Brazilian dancers in her costumes
Blue Avatars

Large parade in the streets of Berlin

One of the highlights is the big parade on Sunday. About 1,3 million people come together. Dance groups, musicians and other artists celebrate and dance through the streets of Kreuzberg (from Hermannplatz to Yorckstraße/Möckernstraße) and turn them into the biggest stage of Berlin. This year the parade started at 2.30pm and ends at circa 09.30pm and had over 70 groups. The audience can join the parade and celebrate with them. I did this with my friends. To be honest, it wasn’t my favourite music (a lot DSCN7198of Techno music, it’s really common in Germany to dance to electronic music and Techno), but the atmosphere was great and the people really happy and also kind of crazy (and perhaps some a little bit drunk). But the streets were full of dancing people, and this was a really cool feeling. All streets were closed for traffic. It felt like a really big party and the whole city was part of it.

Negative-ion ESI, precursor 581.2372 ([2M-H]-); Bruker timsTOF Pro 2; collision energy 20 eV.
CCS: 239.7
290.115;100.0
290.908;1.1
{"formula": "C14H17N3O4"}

Official page from “Karneval der Kulturen”





Food Market in Berlin

I love to taste new dishes from foreign countries or eat some meals I already know from my last vacation (it remembers good times there). That’s why I was really happy when I hear about the food market at the “Görlitzer Bahnhof” in Berlin.




From Switzerland to Peru …

In Berlin, you have the opportunity to choose between different food markets. I was with a friend at the “Markthalle Neun” (Eisenbahnstraße 42/43, Berlin-Kreuzberg) nearby the “Görtlitzer Bahnhof” (U1) and wanted to taste some foreign dishes. The market opens every Thursday between 17.00 – 22.00 o’clock (5pm-10pm). You can find all kinds of different food from all over the world. From Switzerland to Peru, from Vietnam to Italy, you can choose between different stalls with dishes from special countries. 


Our first dish was something Asian, they called it “Sommerrolle” (translated in English it means something like summer roll). It’s filled rice paper with tofu, pepper, cucumber, rice noodles, Chinese cabbage and fresh herbs with peanut-hoisin sauce. It was really tasty. My friend bought something like Samosa filled with meat from an African stall.